Abbreviating litre with a lowercase L can be confusing, as the character can be mistaken for the digit 1. But usually the International System of Units permits a capital letter only when a unit is named after a person.
So, in 1978, University of Waterloo chemist Kenneth Woolner announced in a schoolteachers’ newsletter that the litre had been named for Claude Émile Jean-Baptiste Litre, a fictional French scientist who had proposed a unit of volume measurement before his death in 1778.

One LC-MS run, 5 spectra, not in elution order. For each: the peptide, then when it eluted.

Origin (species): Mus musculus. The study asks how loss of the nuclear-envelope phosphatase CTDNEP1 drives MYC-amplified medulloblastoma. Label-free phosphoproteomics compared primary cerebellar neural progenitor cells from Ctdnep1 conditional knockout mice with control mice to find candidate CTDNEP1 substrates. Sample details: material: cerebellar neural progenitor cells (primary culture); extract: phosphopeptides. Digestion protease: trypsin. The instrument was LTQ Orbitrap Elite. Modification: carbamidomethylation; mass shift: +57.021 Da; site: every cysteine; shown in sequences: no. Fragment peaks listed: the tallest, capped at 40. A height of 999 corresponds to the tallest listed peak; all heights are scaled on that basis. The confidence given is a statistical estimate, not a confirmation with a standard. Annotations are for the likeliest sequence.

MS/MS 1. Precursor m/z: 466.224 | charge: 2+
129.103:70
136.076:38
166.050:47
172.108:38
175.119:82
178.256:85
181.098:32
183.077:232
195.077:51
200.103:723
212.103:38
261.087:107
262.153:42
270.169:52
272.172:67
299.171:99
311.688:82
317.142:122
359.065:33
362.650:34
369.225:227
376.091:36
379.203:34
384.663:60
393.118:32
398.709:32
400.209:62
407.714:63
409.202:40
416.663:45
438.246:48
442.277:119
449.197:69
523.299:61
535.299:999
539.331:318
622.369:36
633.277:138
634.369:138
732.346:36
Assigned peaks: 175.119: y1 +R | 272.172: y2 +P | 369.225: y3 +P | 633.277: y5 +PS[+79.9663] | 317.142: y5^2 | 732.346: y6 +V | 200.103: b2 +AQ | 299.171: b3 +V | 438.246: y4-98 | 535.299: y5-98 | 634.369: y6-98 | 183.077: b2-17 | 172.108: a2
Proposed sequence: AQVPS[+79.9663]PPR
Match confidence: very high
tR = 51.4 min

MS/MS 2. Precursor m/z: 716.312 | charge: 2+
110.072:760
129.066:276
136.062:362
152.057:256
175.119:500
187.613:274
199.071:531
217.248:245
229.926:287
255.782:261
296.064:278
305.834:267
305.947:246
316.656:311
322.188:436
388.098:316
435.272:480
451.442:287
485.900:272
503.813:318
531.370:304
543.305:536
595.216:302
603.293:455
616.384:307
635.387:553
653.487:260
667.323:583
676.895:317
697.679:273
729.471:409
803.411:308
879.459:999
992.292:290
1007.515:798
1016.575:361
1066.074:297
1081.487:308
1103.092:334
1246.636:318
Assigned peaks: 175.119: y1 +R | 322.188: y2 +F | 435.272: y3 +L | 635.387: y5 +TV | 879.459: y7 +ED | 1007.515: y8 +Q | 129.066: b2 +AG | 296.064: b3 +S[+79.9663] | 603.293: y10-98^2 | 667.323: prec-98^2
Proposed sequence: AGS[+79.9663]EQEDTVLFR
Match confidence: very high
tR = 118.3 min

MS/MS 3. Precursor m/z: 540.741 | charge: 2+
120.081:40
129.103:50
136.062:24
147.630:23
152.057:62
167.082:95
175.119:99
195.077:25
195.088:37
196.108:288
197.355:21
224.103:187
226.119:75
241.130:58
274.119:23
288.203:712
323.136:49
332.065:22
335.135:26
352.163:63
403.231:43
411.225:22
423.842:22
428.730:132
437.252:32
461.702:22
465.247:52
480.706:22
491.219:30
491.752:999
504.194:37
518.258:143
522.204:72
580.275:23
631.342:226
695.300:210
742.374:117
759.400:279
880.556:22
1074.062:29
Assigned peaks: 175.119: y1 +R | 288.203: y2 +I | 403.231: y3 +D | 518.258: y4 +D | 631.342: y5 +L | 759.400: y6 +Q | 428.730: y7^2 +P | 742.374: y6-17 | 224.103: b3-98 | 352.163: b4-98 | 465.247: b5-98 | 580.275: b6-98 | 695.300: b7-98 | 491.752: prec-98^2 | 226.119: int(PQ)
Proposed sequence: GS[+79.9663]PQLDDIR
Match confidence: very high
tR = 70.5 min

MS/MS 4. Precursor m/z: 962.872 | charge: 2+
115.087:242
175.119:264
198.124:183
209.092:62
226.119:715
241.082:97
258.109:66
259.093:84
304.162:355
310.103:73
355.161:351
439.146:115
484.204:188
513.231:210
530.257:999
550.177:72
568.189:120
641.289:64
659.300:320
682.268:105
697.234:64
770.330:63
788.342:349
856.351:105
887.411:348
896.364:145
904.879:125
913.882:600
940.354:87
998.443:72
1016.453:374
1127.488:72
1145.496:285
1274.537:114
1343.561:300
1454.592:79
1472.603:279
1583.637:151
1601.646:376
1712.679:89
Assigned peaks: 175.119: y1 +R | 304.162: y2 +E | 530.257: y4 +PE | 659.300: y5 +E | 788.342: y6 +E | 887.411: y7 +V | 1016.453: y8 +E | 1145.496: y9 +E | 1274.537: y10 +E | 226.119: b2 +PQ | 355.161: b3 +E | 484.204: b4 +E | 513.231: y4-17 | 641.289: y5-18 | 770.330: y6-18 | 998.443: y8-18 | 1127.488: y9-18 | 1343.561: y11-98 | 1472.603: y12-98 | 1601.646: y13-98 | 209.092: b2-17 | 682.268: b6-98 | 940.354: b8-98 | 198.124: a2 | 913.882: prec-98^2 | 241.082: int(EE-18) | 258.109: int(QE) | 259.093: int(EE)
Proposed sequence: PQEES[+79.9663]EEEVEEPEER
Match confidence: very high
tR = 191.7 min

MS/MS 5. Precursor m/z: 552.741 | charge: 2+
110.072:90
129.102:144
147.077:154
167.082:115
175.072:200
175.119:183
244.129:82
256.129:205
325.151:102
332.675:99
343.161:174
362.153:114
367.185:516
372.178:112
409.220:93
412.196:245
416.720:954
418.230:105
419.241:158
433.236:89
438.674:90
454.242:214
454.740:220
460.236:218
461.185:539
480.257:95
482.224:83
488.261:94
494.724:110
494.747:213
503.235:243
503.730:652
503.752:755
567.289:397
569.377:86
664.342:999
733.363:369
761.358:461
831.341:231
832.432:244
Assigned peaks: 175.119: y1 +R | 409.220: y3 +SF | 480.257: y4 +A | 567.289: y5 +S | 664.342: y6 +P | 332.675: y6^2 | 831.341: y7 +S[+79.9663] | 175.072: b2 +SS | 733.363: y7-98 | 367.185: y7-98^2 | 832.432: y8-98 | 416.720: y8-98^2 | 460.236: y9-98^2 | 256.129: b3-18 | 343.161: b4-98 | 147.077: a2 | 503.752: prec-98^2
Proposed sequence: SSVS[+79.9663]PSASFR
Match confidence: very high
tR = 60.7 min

Woolner had intended the claim only as an April Fools’ hoax, but the point was made. Today the U.S. National Institute of Standards and Technology recommends abbreviating litre with an uppercase L.